Can Wal-Mart Use Its Power For Good?
February 25, 2010
Wal-Mart's enormous leverage over its suppliers has attracted plenty of attention in recent years. Usually, critics home in on the negative impacts. The retailer can dictate prices to factories around the world (after all, a single producer needs Wal-Mart more than vice versa), which encourages ruthless cost-cutting that, in turn, can lead to lower wages and shoddier working conditions. And that's not even the half of it. Barry Lynn wrote a long piece for Harper's in 2006 exploring the pros and cons of Wal-Mart's vast "monopsony" power. But there's a flip side, too.
December 17, 2009
Last month, the Senate voted to confirm Judge David Hamilton to the United States Court of Appeals for the Seventh Circuit. Getting a judge confirmed is always a good thing for a president. But it's hard to view what happened to Hamilton as a victory for Obama. In fact, if anything, the episode suggests that the president's approach to nominating federal appellate judges is seriously misguided. Back in September, The New Yorker's Jeffrey Toobin reported that the administration nominated Hamilton in order to show that it was taking a new, post-partisan approach to judicial appointments.
Breaking: Wal-mart (!) Backs Key Reform Principle
June 30, 2009
Should the government require that employers either provide their workers with health insurance or pay some money to help defray the cost? Wonks call this an "employer mandate" and it's among reform's more controversial notions. Most reform advocates support the idea, arguing it's necessary both to raise the money necessary to finance universal coverage in the early years and to protect existing employer coverage for people who already have it.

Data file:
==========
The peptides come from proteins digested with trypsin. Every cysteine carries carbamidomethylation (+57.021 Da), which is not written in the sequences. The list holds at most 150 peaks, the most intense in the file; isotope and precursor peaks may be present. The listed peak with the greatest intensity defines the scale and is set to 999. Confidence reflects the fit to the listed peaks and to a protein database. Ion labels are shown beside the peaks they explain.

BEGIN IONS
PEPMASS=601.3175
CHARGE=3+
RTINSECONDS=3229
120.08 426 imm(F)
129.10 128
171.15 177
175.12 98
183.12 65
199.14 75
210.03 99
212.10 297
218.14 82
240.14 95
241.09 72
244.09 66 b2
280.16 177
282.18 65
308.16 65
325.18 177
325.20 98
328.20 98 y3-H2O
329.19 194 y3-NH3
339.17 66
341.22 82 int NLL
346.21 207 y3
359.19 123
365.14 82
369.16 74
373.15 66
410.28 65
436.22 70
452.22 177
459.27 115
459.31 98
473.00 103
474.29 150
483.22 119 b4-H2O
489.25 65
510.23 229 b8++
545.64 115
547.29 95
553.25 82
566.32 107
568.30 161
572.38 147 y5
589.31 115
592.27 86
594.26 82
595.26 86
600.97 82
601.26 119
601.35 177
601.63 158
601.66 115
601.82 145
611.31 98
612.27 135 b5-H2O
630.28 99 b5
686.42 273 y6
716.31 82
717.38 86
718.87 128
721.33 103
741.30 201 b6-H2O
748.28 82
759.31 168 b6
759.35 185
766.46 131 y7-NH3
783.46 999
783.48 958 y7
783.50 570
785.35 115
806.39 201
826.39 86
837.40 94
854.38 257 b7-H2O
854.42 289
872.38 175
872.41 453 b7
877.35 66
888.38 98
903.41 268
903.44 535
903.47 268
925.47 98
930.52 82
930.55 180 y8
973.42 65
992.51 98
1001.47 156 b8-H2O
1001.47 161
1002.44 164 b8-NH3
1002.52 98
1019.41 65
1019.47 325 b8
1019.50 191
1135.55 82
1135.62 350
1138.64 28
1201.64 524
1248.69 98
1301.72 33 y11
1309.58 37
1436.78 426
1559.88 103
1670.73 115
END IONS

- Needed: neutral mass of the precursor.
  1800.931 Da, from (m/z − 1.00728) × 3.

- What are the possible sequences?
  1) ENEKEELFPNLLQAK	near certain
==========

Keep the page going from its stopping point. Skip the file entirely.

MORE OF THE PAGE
Is Libertarian Ideology Killing Newspapers?
June 03, 2009
It's long been remarked that Craigslist is to newspapers what Wal-Mart has been to America's local businesses: a ruthlessly efficient leviathan that robs older businesses of their capacity to generate revenue. But Mark Gimein has a piece in The Big Money that illuminates a key difference. While Wal-Mart is bent on maximizing returns for its shareholders--an appropriate goal, for a corporation--Craigslist is not.
October 22, 2008
The resentments of Sarah Palin.
August 13, 2008
Earlier this summer, when the Obama campaign announced that Jason Furman was joining its staff as director of economic policy, the storyline seemed to write itself: Centrist adviser will pull Obama to the right. Furman had first made a name for himself as a wonky twentysomething wunderkind in the later years of the Clinton administration--a period when, to the consternation of many liberals, Clinton emphasized balanced budgets, free trade, and welfare reform.
The Devil's Advocate
September 24, 2007
The sleazy lobbyist who might save the world.
Hillary And Wal-mart
May 20, 2007
I always wondered why Hillary Rodham Clinton never boasted about her service on the Wal-Mart board. After all, she boasts--even exaggerates--about everything she's done and does. I have had this "story" in my head for maybe fourteen years. I tried to get New Republic staffers to go after it, anyway without the success. Let me be frank. I think that the argument about Wal-Mart does not come out one-sided, either in terms of the economy as a whole (not just in the U.S.) or of local economies.
February 12, 2007
IN THE SUMMER of 2004, when the Swift Boat Veterans for Truth attacked John Kerry with a series of ads challenging his service in Vietnam, the hapless candidate had a defender across the aisle: John McCain. Shortly after the ads hit the airwaves, the Arizona senator called the smear campaign “dishonest and dishonorable” and urged President Bush to condemn it.